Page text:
• Register Release
  • Posture and Appoggio singing technique
  • Diaphragmatic breathing and breath support
  • Vowel shaping
  • Resonance tuning
  • Middle voice coordination
  • Twang and amplification
  • Vocal placement
  • Consonant groups
  • Onsets

With these singing techniques, your voice will be confident, consistent and powerful every time you sing – without any guesswork!

Let me know if you have any questions or feedback below!


  1. Hi there. This is the first time I heard of you and I must say you made quite an impression. First of all I love your website and secondly love what you are doing – teaching people how to sing online. I always thought that singing was something you are born with. You just have it or you don’t. Honestly, after reading your post and watching your high quality videos BTW — I really think I could learn to sing. I actually feel as though it is something I could do!

    • Thanks for the kind words Dwyan! I’m so pleased to have sparked an interest in singing for you, let me know if you have any questions about your voice!

      It’s a pursuit and passion that anyone is capable of learning and excelling at, IF, you have the right approach and you’re using the right vocal technique.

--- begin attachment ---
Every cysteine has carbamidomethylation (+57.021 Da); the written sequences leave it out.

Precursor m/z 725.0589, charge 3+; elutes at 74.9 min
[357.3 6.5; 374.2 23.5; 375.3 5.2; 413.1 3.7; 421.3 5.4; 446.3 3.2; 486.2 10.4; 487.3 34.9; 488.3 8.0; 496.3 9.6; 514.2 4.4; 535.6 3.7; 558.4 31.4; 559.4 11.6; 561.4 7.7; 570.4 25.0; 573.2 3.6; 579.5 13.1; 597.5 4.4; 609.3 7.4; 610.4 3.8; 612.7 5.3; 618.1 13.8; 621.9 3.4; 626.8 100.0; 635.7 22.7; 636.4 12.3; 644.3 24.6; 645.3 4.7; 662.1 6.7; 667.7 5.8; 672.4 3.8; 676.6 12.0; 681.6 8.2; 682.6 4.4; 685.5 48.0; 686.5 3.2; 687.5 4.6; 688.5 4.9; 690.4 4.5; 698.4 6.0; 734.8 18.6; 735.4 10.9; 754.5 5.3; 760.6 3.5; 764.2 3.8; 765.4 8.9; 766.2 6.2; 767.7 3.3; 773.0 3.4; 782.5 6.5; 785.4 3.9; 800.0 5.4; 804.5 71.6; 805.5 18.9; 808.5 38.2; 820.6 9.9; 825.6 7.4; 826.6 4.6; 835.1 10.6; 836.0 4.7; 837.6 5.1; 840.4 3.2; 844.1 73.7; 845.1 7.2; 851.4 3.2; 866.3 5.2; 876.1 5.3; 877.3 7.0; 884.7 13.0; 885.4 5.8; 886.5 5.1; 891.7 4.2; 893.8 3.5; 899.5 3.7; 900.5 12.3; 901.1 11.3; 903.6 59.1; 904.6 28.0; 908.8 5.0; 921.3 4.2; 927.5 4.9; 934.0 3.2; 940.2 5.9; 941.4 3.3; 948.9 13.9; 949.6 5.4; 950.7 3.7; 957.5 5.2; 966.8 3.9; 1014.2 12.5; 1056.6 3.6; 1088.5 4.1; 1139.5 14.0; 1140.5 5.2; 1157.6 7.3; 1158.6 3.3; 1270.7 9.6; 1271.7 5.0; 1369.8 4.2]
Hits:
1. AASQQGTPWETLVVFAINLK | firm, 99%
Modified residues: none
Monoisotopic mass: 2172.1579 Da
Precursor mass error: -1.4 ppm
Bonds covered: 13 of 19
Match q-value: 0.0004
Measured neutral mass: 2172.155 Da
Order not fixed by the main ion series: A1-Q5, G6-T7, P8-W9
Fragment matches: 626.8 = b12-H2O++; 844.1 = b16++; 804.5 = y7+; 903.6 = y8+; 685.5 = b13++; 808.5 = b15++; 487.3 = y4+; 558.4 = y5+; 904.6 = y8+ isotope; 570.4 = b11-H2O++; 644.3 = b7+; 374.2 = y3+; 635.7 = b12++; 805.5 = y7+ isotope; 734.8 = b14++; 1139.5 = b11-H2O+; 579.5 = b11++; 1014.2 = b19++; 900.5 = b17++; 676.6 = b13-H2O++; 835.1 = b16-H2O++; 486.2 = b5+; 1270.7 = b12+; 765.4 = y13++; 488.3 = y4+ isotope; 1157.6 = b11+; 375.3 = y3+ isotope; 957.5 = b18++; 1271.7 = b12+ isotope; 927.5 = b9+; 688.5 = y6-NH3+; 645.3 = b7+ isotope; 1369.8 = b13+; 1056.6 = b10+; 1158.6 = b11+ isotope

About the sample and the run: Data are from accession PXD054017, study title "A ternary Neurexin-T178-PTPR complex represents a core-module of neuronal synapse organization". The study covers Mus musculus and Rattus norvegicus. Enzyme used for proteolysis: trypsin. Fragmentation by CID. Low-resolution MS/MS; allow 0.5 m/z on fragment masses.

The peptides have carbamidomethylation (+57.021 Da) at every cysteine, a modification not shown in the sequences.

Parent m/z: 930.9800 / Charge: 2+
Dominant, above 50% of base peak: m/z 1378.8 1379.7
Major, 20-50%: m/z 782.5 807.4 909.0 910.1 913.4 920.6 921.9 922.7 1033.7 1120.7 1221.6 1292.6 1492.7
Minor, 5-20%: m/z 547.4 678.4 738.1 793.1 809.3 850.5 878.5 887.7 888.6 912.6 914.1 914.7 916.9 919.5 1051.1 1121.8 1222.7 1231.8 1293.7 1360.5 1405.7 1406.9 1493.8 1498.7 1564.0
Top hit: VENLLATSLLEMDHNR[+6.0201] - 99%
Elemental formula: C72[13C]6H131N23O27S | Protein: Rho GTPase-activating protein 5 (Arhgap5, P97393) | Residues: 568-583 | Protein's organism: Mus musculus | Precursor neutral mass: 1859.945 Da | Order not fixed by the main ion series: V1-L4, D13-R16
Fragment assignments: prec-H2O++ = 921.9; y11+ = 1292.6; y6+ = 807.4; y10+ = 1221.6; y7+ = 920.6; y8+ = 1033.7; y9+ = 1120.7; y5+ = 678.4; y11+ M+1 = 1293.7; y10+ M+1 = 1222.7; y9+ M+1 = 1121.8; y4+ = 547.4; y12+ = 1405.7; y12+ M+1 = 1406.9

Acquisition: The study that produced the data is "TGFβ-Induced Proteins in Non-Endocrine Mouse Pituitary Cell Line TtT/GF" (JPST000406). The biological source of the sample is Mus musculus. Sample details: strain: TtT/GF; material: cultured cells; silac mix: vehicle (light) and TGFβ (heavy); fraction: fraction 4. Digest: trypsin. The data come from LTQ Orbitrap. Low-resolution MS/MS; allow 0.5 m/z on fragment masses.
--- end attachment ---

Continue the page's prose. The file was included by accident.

All the best,


  2. Thank you so much for this article! As a beginner singer, I’ve been struggling with singing higher notes, while my teacher has just been telling me to ‘try harder’. Your article has helped a lot! My higher notes are SO much better thanks to your advice (although my teacher still believes it’s down to them). I’m just curious, are all of these techniques suitable for children? My younger sister is still a teenager and while your techniques worked wonders for me, I just wanted to make sure they wouldn’t damage her voice box. Thanks again!


    • Hey Etain! You’re welcome, I’m super glad it’s all coming together for you. Absolutely, these are all part of a healthy singing voice, as long as she is careful and follows proper training, her voice will be strong, safe and continue to grow with practice.

      All the best,